Laissez les bon temps roulez!
By Joe Dizney
Despite the fact that the fixed observance of Thanksgiving (the fourth Thursday of November) is barely 75 years old, the culinary traditions associated with the holiday are firmly entrenched. And while some have lobbied for regional substitution — most notably food writer Calvin Trillin and his insistence on spaghetti alla carbonara as the only acceptable variant — tradition generally holds sway. And by tradition, we mean turkey.
A true American bird, the turkey fowl was considered by statesman and Founding Father Benjamin Franklin to be “a bird of Courage,” which “would not hesitate to attack a Grenadier of the British Guards who should presume to invade his Farm Yard with a red Coat on,” preferable in many respects to the bald eagle, “a Bird of bad moral Character,” as the avian representative of our country.
And while its size does make for a Norman Rockwell–ish, picture-perfect holiday feast, to me it’s basically just an overblown chicken and no match for the unctuous excess of, say, a Christmas goose. Coupled with the usually too-sweet sweet potatoes, pro-forma stuffing, obligatory Brussels sprouts and/or creamed onions, canned cranberry sauce and store-bought pumpkin pie that constitute the usual middle-American holiday “feast,” it’s no wonder the typical post-prandial reaction is sleep. What’s surprising is that this doesn’t occur more often at the table.
One of the real bright spots of Thanksgiving always being on a Thursday is the accompanying long weekend. And while Black Friday and “Christmas creep” seem to have become the de facto cultural rationale for the holiday, for me leftover turkey and its uses are a personal cause and celebration.
To be sure, endless variations on the turkey sandwich are always at the ready, and I’ll admit to bouts of believing that turkey hash — or better still, Diana Kennedy’s sublime but time- and energy-intensive enchiladas mole — are the absolute best use of these remains of the day, being a boy from the Louisiana bayous I always return to gumbo.
Just as south Louisiana is a melting pot of ethnic influences, gumbo — nominally a thickened soup of hazy African and Indian origins — has as many variations as the French, German, Italian and Spanish cultures that held sway there at different times. Every Cajun or Creole has their own take on “authentic.”
My maternal grandmother, Elmire LaFaye LeBlanc (who I often insist invented cooking as we know it), would start with a basic roux — flour browned in oil — seasoned with the “trinity” of Acadian seasonings: onions, celery and bell pepper, and leavened with a healthy dose of garlic. This roux would be seasoned, thinned with a good stock and simmered on its own for some time to round out the flavor. To this she would add whatever meat, vegetables or seafood were available or desired and further thicken the pot with a tablespoon or so of gumbo filé (ground dried sassafras leaves) and/or some sliced okra. Cooked a bit longer and served over fresh steamed rice, there’s nothing much finer on a chilly evening.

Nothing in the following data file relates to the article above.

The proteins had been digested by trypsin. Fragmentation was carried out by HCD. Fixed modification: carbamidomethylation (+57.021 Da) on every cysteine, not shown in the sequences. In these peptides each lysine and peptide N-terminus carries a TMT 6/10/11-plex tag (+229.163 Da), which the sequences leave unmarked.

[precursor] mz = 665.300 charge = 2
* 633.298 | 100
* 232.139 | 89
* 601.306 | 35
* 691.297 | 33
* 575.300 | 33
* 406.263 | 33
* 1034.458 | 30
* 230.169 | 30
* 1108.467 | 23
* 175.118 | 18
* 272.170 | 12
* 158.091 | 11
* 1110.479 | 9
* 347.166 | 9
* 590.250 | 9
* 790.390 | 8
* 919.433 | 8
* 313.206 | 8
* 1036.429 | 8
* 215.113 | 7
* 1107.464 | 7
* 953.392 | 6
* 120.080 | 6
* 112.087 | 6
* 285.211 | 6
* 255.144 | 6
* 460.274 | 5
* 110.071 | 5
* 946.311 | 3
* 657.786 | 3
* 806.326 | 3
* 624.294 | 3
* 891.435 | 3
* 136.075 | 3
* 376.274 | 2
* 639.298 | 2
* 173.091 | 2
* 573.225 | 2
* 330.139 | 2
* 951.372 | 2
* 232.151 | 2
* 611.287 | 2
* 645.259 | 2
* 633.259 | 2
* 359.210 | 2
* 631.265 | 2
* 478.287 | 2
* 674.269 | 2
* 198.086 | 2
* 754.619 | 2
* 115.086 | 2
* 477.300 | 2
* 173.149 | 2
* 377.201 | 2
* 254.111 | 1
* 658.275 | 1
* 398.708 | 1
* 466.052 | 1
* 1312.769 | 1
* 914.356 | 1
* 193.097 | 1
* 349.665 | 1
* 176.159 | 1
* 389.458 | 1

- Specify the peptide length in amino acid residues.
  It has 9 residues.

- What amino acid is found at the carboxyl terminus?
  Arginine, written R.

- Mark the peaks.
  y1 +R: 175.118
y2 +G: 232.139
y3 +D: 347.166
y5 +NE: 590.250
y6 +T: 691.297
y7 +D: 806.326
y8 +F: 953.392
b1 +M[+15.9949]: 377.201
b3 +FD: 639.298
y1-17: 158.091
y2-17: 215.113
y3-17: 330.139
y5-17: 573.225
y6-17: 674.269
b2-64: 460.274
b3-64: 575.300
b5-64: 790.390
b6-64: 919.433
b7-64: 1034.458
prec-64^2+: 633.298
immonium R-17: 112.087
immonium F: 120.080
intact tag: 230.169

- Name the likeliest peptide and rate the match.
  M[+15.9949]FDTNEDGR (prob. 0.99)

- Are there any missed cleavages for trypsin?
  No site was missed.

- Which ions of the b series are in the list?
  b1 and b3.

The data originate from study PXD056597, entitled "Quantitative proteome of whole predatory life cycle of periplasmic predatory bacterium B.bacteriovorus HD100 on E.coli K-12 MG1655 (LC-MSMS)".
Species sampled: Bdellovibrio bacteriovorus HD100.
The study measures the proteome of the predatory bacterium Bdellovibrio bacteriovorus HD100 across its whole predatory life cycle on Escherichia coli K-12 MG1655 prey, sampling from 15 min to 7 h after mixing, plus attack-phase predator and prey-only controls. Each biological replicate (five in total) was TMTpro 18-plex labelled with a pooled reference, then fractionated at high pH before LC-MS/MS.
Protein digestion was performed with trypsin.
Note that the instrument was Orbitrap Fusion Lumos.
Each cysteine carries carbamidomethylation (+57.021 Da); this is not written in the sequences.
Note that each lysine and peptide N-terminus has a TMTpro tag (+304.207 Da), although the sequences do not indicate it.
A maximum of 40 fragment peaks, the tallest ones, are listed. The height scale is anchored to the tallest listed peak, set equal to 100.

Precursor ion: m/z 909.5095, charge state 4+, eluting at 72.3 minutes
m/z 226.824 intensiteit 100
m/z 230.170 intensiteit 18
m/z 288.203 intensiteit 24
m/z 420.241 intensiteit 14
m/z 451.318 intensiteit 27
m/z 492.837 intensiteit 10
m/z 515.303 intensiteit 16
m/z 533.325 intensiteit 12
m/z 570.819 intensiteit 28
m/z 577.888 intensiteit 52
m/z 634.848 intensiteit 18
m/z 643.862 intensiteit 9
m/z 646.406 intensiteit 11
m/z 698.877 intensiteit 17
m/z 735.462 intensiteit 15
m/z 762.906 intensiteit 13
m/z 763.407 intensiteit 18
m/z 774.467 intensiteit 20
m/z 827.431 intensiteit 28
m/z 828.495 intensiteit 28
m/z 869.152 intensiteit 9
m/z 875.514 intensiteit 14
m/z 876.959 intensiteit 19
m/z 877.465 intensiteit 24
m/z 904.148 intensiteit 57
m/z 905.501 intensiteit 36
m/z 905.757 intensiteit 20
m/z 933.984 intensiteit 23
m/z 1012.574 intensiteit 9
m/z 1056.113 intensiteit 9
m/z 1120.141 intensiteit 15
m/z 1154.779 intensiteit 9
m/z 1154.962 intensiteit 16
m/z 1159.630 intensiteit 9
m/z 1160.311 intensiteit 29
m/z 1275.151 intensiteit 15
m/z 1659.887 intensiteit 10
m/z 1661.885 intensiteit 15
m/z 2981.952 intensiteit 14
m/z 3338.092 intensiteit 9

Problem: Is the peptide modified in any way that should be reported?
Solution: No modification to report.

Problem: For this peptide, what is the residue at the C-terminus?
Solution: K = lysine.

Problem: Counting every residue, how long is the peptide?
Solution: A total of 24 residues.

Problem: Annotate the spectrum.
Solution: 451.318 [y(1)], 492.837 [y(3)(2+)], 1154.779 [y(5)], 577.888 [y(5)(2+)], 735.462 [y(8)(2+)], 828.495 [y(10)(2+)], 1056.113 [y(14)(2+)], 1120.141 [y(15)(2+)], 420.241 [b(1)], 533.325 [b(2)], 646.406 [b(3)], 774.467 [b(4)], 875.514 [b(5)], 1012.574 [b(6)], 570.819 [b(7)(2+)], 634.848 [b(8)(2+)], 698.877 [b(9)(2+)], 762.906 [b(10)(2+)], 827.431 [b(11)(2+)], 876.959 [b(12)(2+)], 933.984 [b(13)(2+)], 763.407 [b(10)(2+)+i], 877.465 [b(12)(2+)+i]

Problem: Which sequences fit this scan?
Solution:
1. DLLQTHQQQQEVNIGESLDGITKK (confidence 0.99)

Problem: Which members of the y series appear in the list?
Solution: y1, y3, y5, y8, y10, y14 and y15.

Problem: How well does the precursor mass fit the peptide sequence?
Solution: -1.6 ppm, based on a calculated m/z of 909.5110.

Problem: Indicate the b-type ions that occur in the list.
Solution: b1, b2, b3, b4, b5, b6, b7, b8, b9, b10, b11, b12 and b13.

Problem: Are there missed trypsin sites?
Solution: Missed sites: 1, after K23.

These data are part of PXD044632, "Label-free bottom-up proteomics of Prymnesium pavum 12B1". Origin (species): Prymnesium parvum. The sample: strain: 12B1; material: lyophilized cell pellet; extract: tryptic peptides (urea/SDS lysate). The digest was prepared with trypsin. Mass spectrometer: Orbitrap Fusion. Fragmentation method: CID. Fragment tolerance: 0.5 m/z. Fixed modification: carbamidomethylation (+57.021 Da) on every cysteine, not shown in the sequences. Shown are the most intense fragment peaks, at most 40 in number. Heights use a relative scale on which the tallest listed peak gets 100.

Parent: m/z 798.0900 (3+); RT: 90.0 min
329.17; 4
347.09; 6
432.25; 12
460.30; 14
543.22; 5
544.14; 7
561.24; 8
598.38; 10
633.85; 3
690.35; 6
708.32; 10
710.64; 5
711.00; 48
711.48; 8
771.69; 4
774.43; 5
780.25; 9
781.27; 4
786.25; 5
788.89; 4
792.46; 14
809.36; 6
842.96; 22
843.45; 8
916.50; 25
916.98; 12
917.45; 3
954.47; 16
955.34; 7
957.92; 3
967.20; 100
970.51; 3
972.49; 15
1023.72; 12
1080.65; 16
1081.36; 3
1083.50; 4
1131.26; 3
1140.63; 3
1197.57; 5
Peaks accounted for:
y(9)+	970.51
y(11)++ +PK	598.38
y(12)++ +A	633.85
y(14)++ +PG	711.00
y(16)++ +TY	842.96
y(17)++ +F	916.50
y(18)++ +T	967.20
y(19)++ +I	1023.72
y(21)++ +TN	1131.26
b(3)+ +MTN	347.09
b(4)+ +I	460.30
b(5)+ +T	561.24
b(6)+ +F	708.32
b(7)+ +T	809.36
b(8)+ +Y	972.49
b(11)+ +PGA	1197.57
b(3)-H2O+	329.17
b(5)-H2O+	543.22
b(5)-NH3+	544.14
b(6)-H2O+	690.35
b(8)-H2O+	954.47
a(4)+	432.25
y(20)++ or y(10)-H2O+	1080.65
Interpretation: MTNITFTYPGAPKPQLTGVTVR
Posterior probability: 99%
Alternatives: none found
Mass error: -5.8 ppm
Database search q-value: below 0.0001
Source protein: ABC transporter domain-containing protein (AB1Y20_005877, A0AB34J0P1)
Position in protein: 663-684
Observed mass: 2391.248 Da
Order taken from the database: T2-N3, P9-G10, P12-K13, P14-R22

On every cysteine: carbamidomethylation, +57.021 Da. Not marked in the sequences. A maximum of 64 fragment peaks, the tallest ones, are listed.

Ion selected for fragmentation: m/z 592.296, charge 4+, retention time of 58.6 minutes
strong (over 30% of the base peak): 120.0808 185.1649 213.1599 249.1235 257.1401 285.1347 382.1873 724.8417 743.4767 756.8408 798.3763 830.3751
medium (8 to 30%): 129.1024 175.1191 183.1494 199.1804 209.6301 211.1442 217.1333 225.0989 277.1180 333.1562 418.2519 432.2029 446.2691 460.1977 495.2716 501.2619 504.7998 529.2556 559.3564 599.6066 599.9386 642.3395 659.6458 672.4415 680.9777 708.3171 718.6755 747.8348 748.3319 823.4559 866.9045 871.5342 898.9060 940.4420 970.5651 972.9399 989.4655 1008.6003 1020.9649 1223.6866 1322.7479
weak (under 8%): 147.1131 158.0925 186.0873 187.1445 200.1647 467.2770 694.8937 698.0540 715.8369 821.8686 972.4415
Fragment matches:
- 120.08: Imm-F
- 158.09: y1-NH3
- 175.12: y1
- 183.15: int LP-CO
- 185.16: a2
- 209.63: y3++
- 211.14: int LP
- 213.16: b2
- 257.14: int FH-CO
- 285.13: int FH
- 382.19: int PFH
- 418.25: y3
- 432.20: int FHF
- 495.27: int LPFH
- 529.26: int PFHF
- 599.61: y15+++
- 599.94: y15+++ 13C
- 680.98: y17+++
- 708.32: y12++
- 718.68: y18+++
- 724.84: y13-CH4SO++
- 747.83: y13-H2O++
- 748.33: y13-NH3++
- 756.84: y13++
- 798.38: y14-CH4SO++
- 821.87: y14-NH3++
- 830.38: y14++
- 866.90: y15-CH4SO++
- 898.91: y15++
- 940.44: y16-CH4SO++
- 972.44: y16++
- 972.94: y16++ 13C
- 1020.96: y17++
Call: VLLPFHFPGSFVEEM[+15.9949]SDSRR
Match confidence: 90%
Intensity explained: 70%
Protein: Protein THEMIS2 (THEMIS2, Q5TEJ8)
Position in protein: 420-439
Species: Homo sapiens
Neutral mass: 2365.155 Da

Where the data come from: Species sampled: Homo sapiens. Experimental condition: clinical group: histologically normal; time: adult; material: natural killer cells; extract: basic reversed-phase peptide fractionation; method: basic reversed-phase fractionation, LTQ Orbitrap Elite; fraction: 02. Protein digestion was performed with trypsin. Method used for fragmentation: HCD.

Back to the leftovers on hand: If you were smart and roasted your turkey with only a few onions and sticks of celery or carrot stuffed in the cavity, the carcass, stripped of the remaining meat and simmered with those reserved vegetables (plus a few a few more), is the basis for your stock. Andouille, a seasoned pork sausage, adds a piquant kick to the relative blandness of the turkey. (Kielbasa or any cured garlicky sausage is an acceptable substitute.)
Add some quick roasted and cubed chicken or turkey to bolster a paucity of meat. (I found fresh boned turkey thighs at Adams Fairacre Farms in Wappingers.) A handful of peeled shrimp or a dozen or so shucked fresh oysters would not be unwelcomed and are truly authentic, but by no means necessary.
Laissez les bon temps roulez!
Turkey, Sausage and Okra Gumbo
Serves 6 to 8
¾ cup all-purpose white flour
¾ cup vegetable oil
1 cup chopped onion
1 cup chopped celery
1 cup chopped green bell pepper
¼ cup minced garlic
1 pound andouille sausage, cut into ½-inch pieces (substitute kielbasa)
1 tablespoon thyme leaves
1 tablespoon chopped basil
½ teaspoon red pepper flakes
3 bay leaves
1 tablespoon gumbo filé, plus more for garnish
1 ½ to 2 quarts warm turkey stock or chicken broth
4 to 6 cups leftover turkey cut into large chunks
1 cup diced sweet red pepper
1 ½ cup chopped scallions
12 ounces (or more) frozen cut okra
White (jasmine/jasmati) rice
First you make a roux: Whisk flour and vegetable oil together until smooth off heat. In a large stockpot or Dutch oven, heat the mixture slowly to medium-high, stirring all the while so it does not clump. As you stir, the flour will begin to brown. Continue stirring, scraping the bottom of the pot until the mixture is the color of light caramel.
Remove from heat and immediately add a couple of handfuls of the onion, celery and green pepper mixture stirring to incorporate. (It will begin to thicken.) Add more until it is all mixed in. Add the garlic, andouille, thyme, basil, pepper flakes and bay leaves and stir together.
Return to medium-low heat and begin to add the stock, a cup or so at a time, stirring to mix — the roux will begin to loosen up. Once all the stock is incorporated, simmer low for an hour, stirring regularly.
After an hour, correct the seasoning (salt and pepper) and add the gumbo filé, about half of the turkey chunks, half the sweet red pepper and half of the scallions. Simmer for a half hour to 45 minutes.
Add the remainder of the turkey and red peppers and the okra and return to simmer. Once the gumbo has returned to a soft simmer, prepare your rice as per package directions. This should take about 30 to 35 minutes total, at which point the gumbo is ready.
Serve over the cooked rice in soup bowls. Garnish with some of the remaining scallions and a dusting of filé.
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